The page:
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5 hours ago, WRB said:

It repels ticks, doesn't kill them.

Tom

Fair enough, they fall off like they are dead and that works for me.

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5 hours ago, Pickle_Power said:

Poison ivy affects you immediately, the stinging itch is almost instant after touching the plant.  The plus is, if you do come in contact with it, just washing it off with water helps a lot.  I've been guilty of walking around the river in shorts and a tee shirt, so it's happened to me several times.

 

Earth shattering idea of the day, wear long sleeves and pants.

Negative. You may be thinking of nettles. Poison Ivy takes hours to have an effect. It is a type of immune reaction and takes some time for the immune cells to start coming to the area. Also, wearing long pants and shirts doesn’t do a lot for poison ivy because the oil, urushiol will get on your clothes and then when you touch your clothes to take them off you can spread it on your body. Fortunately, it can be rinsed off before it binds to your skin if you rinse it off within minutes.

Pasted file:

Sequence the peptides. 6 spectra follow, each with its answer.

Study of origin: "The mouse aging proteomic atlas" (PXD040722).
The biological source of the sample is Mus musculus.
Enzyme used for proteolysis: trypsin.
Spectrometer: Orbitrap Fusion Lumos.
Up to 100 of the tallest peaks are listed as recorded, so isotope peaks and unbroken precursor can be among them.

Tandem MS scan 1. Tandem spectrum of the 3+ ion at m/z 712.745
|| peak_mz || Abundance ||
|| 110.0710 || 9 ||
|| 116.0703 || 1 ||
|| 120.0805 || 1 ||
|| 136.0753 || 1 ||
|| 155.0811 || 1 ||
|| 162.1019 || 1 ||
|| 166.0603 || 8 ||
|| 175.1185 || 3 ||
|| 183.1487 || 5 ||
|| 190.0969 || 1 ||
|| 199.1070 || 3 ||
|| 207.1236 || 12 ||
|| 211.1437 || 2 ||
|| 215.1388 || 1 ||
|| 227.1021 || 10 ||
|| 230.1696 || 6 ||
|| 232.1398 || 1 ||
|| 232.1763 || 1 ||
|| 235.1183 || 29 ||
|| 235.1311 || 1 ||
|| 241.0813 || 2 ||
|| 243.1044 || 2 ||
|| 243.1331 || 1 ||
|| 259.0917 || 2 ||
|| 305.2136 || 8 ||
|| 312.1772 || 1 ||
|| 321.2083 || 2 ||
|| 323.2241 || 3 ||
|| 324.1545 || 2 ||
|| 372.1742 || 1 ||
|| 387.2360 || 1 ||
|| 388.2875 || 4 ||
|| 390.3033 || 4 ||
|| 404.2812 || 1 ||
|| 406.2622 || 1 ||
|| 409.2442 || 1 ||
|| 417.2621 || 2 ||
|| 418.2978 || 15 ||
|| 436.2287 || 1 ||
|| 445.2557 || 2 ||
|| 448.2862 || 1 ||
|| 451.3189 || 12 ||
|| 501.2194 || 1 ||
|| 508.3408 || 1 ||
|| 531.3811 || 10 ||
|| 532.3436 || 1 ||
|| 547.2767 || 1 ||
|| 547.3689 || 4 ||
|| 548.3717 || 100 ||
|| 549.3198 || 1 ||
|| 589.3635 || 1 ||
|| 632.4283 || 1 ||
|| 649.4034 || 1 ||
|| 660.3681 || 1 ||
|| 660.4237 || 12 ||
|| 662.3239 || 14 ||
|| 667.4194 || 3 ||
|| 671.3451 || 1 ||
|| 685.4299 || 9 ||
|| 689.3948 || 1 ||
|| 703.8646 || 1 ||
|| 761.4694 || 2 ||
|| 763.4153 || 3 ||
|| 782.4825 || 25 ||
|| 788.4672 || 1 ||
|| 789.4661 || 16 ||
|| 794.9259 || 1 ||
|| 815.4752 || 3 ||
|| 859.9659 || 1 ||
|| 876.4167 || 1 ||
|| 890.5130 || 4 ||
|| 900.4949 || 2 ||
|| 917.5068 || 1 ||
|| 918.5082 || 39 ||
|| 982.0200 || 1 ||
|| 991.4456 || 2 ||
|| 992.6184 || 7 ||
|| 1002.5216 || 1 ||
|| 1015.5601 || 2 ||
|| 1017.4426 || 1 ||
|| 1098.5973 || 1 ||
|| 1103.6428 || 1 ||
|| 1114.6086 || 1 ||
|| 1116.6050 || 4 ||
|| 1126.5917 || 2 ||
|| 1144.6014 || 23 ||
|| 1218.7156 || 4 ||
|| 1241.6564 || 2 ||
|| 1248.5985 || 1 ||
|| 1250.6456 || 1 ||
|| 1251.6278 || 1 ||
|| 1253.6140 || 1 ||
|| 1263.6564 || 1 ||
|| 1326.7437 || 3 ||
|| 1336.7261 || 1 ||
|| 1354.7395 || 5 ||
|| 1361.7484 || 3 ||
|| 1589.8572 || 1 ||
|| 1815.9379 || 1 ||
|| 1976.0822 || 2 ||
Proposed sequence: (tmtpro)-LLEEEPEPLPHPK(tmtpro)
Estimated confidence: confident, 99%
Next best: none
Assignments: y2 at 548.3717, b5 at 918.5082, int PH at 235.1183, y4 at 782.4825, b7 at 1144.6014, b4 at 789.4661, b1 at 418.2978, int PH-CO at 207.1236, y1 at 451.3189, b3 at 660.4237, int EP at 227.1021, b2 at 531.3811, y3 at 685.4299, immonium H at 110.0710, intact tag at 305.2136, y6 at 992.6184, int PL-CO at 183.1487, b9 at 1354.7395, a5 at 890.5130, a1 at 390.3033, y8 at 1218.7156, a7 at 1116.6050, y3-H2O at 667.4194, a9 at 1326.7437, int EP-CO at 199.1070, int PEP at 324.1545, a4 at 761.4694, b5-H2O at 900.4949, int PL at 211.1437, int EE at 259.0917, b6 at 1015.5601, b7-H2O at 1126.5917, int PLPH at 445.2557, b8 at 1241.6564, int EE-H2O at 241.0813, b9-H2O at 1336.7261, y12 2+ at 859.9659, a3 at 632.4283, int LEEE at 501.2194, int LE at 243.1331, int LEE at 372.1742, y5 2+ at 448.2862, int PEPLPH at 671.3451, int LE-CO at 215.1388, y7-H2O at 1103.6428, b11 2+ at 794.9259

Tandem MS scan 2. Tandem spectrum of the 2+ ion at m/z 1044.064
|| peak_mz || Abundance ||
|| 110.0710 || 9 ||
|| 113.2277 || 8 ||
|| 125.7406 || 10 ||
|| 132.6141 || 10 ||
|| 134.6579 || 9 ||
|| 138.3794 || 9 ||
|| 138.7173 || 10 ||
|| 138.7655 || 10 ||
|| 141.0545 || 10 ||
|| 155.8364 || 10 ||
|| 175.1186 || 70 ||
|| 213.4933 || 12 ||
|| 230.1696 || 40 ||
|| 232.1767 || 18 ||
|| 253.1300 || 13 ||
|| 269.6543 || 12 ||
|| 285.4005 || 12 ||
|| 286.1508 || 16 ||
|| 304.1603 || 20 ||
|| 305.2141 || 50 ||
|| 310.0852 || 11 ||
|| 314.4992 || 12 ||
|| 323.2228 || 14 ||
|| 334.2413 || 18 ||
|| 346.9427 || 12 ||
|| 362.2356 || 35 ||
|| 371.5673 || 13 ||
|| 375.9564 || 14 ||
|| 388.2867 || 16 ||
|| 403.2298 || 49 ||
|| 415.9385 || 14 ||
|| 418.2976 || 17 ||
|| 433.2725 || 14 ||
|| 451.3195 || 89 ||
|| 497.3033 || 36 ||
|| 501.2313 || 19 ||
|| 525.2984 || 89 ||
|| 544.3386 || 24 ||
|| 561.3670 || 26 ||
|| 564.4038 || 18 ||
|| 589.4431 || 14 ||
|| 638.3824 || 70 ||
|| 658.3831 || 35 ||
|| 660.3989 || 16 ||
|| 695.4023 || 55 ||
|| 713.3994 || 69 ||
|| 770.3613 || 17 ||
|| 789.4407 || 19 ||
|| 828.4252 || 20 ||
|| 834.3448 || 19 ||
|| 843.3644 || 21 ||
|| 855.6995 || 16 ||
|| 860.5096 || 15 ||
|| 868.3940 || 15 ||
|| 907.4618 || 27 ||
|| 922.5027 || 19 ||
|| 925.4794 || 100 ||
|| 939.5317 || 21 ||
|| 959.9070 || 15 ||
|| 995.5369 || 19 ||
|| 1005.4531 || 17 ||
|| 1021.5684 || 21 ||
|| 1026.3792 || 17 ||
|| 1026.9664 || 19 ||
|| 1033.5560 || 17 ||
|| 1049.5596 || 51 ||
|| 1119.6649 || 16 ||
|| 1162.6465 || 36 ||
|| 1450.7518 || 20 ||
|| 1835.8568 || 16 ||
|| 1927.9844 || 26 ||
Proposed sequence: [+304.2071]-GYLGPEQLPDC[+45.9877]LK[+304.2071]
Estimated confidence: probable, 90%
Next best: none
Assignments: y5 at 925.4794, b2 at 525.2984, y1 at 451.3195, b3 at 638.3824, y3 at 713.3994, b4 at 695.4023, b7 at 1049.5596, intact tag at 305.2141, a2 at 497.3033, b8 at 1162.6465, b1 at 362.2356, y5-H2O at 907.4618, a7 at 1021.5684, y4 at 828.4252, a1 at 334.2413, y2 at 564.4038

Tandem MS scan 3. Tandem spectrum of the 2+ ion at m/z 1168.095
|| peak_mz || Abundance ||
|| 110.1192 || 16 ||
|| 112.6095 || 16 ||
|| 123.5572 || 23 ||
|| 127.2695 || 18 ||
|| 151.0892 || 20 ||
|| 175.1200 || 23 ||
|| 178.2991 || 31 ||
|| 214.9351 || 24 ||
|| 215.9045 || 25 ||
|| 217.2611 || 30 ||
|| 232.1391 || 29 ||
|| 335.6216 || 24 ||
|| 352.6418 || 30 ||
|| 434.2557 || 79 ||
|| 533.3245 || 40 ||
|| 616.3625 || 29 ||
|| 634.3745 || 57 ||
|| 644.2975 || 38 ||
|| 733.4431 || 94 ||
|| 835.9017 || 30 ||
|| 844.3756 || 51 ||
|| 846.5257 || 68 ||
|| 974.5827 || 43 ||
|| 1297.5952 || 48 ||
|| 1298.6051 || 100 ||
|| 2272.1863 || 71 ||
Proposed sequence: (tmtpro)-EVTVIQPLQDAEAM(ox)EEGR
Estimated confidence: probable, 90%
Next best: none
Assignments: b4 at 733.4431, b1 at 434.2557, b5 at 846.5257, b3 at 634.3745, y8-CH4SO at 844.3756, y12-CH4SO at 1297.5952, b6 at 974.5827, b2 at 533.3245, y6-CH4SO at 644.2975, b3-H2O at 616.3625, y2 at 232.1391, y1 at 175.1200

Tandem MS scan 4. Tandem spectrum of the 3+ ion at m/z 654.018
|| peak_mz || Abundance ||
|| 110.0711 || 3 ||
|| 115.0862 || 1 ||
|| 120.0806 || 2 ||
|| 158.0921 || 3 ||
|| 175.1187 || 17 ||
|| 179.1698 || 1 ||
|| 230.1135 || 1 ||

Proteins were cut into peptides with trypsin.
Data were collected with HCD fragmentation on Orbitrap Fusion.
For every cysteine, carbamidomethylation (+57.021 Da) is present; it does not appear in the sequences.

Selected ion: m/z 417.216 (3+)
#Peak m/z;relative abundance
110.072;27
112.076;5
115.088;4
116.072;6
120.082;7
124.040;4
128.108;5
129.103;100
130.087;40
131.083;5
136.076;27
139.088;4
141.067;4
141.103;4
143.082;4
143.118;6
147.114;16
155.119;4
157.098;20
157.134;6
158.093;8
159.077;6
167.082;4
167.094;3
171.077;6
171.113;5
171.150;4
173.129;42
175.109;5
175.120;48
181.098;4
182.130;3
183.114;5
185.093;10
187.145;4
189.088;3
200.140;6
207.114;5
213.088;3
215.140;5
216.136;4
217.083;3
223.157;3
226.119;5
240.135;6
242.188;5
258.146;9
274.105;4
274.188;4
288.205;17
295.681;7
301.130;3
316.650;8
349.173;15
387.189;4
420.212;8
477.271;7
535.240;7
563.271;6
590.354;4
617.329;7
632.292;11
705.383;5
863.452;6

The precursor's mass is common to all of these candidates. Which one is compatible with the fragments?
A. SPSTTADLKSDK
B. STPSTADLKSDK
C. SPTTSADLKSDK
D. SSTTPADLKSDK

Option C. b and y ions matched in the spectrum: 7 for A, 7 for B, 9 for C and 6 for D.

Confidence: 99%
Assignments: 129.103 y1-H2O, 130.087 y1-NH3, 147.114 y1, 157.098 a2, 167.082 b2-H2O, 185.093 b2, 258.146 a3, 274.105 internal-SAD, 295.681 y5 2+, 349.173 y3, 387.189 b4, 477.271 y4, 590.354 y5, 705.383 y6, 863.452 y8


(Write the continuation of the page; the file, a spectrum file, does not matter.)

45 minutes ago, Glaucus said:

Could be that you two are part of the 10-15% of the population resistant to poison ivy. I am. Come into direct contact and never had an issue.

I wish I was like that. I am SUPER sensitive to it. So much so that I have been hospitalized 3 times due to exposure. Now I am super paranoid about it. So much so that if I come within 10 feet of anything that even looks like it I rinse myself immediately. The last time I got it I am about 99% sure I did NOT come into physical contact with it.